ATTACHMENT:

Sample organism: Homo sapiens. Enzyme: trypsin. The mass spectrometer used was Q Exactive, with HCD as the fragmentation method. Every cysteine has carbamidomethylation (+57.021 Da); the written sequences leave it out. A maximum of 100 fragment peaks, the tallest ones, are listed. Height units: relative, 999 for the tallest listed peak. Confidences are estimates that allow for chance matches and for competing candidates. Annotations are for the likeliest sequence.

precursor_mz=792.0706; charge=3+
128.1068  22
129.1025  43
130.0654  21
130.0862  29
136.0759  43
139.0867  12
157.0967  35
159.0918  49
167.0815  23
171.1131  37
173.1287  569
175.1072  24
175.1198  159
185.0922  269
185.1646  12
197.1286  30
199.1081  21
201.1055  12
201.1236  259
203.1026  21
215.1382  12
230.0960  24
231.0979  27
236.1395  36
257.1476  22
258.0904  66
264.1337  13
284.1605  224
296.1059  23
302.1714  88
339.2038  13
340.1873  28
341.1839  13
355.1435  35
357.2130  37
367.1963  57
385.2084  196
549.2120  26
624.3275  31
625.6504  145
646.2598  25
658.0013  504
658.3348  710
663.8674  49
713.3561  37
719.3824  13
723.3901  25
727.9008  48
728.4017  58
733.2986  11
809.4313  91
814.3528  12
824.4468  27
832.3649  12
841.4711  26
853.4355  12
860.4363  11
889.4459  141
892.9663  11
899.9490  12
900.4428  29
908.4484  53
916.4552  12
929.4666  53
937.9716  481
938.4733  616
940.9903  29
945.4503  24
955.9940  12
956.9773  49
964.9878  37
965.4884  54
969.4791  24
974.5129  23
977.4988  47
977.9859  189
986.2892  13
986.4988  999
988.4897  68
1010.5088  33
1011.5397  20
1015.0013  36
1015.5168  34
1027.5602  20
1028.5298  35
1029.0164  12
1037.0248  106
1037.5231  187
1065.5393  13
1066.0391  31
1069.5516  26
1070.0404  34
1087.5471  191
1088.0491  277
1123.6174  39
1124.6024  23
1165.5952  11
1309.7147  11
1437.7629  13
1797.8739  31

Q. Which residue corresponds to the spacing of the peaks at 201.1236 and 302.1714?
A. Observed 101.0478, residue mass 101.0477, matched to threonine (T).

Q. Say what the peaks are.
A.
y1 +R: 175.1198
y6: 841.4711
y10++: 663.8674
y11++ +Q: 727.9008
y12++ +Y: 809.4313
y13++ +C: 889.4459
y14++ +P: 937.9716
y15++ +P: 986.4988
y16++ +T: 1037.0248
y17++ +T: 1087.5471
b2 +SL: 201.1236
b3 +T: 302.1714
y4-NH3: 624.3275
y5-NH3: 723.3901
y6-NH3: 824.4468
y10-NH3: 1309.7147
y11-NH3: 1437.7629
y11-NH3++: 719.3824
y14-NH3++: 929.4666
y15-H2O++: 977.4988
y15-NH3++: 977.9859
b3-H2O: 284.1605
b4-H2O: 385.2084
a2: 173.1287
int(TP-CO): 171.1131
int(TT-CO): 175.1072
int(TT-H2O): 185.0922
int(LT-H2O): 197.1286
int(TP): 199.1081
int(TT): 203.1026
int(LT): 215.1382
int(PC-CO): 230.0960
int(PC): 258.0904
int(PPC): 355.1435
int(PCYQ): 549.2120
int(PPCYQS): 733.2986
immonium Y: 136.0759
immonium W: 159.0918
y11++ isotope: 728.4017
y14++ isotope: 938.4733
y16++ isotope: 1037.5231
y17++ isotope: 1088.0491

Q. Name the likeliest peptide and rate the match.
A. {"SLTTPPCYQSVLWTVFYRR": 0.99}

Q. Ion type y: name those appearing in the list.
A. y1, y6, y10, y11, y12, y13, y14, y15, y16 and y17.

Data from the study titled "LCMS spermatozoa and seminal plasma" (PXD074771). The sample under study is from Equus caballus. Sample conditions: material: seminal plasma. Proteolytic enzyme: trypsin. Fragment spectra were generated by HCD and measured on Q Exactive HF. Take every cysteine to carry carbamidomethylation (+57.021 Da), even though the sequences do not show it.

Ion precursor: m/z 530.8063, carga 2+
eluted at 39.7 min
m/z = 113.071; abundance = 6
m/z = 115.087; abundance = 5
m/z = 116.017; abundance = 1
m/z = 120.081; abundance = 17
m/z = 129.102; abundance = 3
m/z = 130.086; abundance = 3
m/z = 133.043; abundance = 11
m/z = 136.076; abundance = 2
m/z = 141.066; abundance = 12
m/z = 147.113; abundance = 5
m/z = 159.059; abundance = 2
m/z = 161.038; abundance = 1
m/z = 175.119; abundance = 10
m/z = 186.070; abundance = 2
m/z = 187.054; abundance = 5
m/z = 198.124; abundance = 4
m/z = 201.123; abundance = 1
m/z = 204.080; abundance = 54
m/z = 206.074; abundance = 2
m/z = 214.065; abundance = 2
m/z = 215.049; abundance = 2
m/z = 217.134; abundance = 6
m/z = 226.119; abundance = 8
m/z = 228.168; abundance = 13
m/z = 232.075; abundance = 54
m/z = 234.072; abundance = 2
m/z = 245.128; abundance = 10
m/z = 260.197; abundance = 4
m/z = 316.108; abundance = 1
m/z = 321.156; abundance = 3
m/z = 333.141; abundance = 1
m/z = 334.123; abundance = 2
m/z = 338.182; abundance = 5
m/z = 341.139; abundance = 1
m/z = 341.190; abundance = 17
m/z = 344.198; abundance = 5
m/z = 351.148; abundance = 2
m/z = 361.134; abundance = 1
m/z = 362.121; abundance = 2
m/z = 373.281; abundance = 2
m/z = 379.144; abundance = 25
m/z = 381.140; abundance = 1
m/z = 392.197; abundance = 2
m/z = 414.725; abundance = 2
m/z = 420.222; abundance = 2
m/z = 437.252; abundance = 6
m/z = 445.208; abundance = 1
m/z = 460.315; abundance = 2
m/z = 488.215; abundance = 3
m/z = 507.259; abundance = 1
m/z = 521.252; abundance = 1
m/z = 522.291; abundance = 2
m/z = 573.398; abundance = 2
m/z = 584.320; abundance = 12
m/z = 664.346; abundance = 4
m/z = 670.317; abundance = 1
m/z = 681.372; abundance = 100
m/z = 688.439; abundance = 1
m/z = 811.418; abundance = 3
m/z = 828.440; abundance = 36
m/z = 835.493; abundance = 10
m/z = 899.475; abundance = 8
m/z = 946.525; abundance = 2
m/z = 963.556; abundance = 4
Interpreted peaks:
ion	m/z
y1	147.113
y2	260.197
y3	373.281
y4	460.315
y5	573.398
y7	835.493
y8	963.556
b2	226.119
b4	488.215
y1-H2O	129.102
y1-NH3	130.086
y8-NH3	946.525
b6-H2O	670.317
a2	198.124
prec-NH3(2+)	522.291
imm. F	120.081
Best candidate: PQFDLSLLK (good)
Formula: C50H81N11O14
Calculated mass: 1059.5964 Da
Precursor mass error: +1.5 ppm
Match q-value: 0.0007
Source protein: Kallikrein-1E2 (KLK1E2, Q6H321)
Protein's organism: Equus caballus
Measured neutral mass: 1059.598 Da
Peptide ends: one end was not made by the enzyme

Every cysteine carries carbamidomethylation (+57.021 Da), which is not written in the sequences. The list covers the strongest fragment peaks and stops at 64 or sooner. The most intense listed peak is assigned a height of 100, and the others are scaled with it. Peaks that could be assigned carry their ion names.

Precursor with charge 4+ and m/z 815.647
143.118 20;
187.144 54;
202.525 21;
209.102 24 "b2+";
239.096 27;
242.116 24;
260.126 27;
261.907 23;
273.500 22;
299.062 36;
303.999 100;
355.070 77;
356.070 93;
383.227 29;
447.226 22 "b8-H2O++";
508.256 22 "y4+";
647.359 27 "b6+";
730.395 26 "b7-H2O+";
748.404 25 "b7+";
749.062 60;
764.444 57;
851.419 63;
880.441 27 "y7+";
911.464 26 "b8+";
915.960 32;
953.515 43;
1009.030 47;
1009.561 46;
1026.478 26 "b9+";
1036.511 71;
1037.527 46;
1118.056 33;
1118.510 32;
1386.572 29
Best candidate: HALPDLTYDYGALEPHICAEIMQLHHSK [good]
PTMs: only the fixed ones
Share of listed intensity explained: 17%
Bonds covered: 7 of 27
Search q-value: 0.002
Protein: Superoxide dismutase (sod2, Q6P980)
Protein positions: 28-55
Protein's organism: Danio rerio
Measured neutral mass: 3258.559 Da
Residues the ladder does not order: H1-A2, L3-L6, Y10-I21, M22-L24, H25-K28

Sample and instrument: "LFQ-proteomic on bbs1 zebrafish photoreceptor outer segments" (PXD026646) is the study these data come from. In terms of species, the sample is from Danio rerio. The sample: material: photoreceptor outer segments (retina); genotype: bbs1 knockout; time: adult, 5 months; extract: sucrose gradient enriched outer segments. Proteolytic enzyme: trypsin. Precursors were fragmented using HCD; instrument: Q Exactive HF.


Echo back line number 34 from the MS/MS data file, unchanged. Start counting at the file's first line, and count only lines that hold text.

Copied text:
340.1873  28